Three Major Reasons Why #droptheplus Isn't Currently Practical in Fashion:
1. There's no alternative term.
Yes, the term plus size is frequently used in an insulting way. It's also a way to describe a clothing store department, just like petite is used to describe a section of clothing that is built for smaller people. It would be great to have a neutral term that we could use to apply to this section of the store, but no one can seem to agree on one. I've seen "curvy" suggested, but that has its own problems -- curvy is a shape, not a size range.
2. Women with larger bodies need different tailoring than women with smaller bodies.
Larger women aren't the only ones with this concern -- it applies to muscular women, petite women and tall women as well. While I have the advantage of being able to wear a larger version of a standard dress at a size 14, a woman who wears a size 24 needs a dress that is built completely differently. One of the major complaints about plus size clothing and lingerie lines is that not enough thought goes into the way clothing fits on larger bodies to start with, so taking away that point of differentiation will exacerbate the issue.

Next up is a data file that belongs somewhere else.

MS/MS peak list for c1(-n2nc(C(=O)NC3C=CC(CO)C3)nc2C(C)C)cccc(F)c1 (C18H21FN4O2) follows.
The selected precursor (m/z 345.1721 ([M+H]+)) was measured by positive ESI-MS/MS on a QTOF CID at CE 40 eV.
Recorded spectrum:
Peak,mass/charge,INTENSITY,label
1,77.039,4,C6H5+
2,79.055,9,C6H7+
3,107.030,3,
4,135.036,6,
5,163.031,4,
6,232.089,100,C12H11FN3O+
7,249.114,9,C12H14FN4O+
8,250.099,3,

3. Making "plus size" less visible out in the world may undo progress that has already been made.
I feel like this campaign assumes that things are really getting better for plus size women, not just in fashion but in the way they're treated in general. Let's not sugarcoat the issue: while "plus size" is a problematic term, most of the problems with it come from society-wide hatred of fat people that is both visceral and truly frightening. Over the weekend I read an article that fat women have a harder time having children - in part because no one would be willing to have sex with a fat person. Fat women are harassed in stores, on the street, at work and by families and friends. Yes, "plus size" is a problem, but the real problem is that many people don't believe that fat people deserve to be treated like human beings. In getting rid of a labeled plus size section, we'd be moving one step closer to helping plus size women disappear altogether.
So What Can We Do To Make Things Better, If We Can't #droptheplus?
1. Patronize stores and brands that cater to a wide range of sizes and don't divide them into plus or standard size.